By Karen Pierog
CHICAGO (Reuters) - Illinois Governor Pat Quinn's administration warned on Tuesday that some state agencies will run out of money in late April because appropriations will fall short.
"The General Assembly sent the governor an incomplete budget that does not contain the funds needed to continue operations at their current level," said Kelly Kraft, a Quinn spokeswoman.
"Budgeting is a daily process where we continually review the funds available and make the needed adjustments for implementation," she added.
The Democrat-controlled Legislature is scheduled to return to an abbreviated fall session in October, but leaders of the two chambers appeared to be at odds on appropriating more money for the budget.
"The Senate president has warned for months that there are shortcomings in the current budget that will need to be addressed either during the fall session or early next year," said Rikeesha Phelon, spokeswoman for Senate President John Cullerton.
But revisiting the budget appears unlikely in the House.
"Every dollar we were aware of was spent or earmarked for paying old bills," said Steve Brown, spokesman for House Speaker Michael Madigan. "It's really up to the agencies to use the funds that were approved."
Illinois will need to tap the fiscal 2012 budget to pay $5.1 billion in bills and expenses incurred in fiscal 2011, which ended June 30, according to a report from State Comptroller Judy Baar Topinka.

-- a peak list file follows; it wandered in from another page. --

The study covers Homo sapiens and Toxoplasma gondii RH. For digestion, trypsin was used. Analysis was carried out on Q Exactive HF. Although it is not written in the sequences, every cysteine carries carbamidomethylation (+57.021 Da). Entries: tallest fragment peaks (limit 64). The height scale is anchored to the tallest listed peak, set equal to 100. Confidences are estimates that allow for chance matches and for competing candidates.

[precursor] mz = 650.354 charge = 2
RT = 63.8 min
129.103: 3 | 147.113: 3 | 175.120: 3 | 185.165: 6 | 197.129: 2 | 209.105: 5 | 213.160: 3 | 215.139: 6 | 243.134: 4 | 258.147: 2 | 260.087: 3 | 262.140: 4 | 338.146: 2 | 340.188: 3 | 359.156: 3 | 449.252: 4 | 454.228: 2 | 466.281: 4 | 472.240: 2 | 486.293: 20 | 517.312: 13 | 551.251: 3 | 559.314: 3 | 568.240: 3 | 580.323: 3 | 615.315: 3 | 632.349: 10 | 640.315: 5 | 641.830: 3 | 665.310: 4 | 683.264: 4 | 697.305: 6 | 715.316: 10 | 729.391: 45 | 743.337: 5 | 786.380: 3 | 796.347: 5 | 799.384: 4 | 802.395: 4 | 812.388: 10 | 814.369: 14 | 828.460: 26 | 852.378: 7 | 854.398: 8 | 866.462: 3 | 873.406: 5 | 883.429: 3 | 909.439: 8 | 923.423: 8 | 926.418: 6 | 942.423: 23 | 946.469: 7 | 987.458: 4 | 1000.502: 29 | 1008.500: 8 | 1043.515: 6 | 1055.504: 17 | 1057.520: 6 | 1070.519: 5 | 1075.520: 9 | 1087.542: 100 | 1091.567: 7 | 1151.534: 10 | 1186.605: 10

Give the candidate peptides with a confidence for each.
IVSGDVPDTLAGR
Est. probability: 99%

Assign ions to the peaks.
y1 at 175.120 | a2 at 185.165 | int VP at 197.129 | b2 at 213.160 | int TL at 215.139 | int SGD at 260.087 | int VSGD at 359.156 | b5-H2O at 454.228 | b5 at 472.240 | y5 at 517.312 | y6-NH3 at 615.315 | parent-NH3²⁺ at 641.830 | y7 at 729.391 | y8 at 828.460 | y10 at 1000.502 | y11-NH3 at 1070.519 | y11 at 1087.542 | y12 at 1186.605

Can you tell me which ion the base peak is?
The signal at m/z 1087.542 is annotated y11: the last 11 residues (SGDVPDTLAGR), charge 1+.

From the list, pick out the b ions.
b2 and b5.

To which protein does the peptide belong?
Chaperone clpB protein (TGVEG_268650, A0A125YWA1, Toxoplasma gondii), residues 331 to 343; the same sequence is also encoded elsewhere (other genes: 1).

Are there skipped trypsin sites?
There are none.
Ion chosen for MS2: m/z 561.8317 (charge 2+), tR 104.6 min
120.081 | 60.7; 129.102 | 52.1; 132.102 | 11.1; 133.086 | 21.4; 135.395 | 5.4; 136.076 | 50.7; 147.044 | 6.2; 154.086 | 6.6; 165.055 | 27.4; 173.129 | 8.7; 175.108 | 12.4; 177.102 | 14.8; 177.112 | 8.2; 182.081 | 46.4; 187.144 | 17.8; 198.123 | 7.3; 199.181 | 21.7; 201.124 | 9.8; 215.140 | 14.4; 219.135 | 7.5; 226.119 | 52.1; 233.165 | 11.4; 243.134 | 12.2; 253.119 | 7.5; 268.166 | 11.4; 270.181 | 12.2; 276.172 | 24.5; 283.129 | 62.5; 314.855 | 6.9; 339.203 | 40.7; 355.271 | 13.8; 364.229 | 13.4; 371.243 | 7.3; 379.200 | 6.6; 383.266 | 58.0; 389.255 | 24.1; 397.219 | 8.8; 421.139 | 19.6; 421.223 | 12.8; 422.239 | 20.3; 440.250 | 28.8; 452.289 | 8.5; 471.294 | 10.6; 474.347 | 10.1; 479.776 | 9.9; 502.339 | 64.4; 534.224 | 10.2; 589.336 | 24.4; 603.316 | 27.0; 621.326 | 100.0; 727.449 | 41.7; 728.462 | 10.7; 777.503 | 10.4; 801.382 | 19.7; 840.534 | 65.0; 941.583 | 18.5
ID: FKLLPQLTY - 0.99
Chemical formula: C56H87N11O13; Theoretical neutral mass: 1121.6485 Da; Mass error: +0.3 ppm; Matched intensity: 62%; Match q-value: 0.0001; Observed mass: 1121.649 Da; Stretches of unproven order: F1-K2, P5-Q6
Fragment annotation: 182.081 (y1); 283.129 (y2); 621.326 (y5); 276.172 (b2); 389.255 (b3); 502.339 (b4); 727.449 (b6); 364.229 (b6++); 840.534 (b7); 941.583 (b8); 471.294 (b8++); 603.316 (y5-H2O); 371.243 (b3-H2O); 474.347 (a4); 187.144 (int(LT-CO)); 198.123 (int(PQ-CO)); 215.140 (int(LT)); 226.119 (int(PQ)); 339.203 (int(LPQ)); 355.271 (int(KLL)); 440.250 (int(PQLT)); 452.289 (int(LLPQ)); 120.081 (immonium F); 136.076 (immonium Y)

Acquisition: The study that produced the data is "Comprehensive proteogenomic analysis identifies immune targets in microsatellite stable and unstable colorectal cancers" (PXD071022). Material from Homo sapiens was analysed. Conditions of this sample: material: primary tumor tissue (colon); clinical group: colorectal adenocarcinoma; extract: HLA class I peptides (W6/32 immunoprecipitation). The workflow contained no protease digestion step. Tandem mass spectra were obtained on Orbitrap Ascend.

Fear that the funding shortfall may lead to state facility closures and lay-offs, American Federation of State, County and Municipal Employees Council 31 Executive Director Henry Bayer issued a statement on Tuesday warning such actions would "plunge state government into crisis" and be in "direct violation" of negotiated union agreements.
The union, which represents state workers, is already fighting the elimination of 2 percent raises from the budget by Quinn. As fiscal 2012 began on July 1, Quinn said the $32.98 billion general funds budget did not appropriate money for the raises.
Revenue collections, meanwhile, are higher, boosted mainly by legislative action in January hiking income tax rates. General fund revenue was up $409 million or 10 percent in the first two months of fiscal 2012 over the same period in fiscal 2011, according to a legislative commission report.
The state's widening structural deficit, huge unfunded pension liability, inability to pay its bills on time and propensity to borrow its way out of financial problems have made Illinois a major worry in the U.S. municipal bond market.
(Reporting by Karen Pierog; Editing by Dan Grebler)